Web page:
us in a 'mass parade' but just when we had congregated a rain & hail-storm came upon us & the Brigade Staff Officer told our C/O to 'take us back and put us to bed", which he did, but not in the literal sense, of course.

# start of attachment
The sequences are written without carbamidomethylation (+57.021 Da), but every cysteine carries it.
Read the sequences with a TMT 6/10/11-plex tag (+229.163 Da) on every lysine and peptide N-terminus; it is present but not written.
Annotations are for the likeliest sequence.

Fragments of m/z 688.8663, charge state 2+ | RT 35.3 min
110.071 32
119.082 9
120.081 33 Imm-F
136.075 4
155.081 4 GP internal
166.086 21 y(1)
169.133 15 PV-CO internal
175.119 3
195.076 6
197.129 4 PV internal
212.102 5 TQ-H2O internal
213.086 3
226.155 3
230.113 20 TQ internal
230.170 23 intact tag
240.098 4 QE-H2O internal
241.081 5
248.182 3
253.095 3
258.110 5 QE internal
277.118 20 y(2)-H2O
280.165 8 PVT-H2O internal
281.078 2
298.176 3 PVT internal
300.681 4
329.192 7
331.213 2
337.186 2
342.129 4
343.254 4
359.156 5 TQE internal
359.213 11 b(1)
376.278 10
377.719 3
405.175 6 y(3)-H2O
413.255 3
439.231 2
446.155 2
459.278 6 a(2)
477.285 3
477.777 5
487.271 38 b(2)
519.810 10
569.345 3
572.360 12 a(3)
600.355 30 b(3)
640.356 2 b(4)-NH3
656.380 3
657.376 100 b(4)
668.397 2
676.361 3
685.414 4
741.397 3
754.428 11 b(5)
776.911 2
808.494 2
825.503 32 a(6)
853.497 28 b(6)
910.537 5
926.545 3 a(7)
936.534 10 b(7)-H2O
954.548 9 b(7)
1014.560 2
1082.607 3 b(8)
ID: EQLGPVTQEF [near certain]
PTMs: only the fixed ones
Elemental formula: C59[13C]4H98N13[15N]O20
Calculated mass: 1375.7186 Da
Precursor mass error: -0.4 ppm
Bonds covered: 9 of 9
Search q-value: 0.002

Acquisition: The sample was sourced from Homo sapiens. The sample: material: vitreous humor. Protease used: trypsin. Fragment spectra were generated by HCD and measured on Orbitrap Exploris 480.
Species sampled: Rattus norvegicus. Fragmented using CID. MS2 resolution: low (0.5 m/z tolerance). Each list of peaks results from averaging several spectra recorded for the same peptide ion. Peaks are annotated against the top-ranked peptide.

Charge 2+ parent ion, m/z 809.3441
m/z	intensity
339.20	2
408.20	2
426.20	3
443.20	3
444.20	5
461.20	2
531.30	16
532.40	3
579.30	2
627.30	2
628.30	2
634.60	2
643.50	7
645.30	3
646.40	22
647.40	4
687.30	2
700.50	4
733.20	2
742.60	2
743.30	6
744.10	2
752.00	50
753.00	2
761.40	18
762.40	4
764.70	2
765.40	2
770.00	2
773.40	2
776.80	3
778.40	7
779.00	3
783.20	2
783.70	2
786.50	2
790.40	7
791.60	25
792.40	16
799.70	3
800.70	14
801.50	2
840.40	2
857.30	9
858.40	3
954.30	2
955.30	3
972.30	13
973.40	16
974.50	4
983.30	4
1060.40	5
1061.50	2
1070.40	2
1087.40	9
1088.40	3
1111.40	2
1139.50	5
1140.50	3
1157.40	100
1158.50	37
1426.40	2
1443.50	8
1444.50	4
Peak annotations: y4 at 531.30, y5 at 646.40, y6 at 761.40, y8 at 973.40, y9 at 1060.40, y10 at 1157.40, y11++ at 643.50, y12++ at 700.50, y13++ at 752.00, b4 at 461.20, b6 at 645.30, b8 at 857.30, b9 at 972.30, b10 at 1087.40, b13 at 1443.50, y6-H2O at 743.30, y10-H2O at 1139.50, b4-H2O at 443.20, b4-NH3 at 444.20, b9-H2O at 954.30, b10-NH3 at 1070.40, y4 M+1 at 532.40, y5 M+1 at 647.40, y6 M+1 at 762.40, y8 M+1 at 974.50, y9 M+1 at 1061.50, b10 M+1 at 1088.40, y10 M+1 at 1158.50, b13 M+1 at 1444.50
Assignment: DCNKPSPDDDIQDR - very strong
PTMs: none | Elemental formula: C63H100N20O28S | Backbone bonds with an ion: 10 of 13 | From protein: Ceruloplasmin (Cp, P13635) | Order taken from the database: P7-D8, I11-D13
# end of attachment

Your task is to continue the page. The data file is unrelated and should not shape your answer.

Reveille blew at 4 this morning and at 4.15 "the troops" breakfasted and a little later received their lunch, which consisted of a (1) sandwich of bread & margarine & bloater-paste and two 'dog' biscuits. At 6.30 every Battn moved out of camp, and I can assure you there was 'some khaki' on the road within half-an-hour or so. The tents which we had put up were occupied by visiting troops & these all joined us. 'Rollestone' alone must have contributed four or five thousand Australians to the column. That means that our line was just about a mile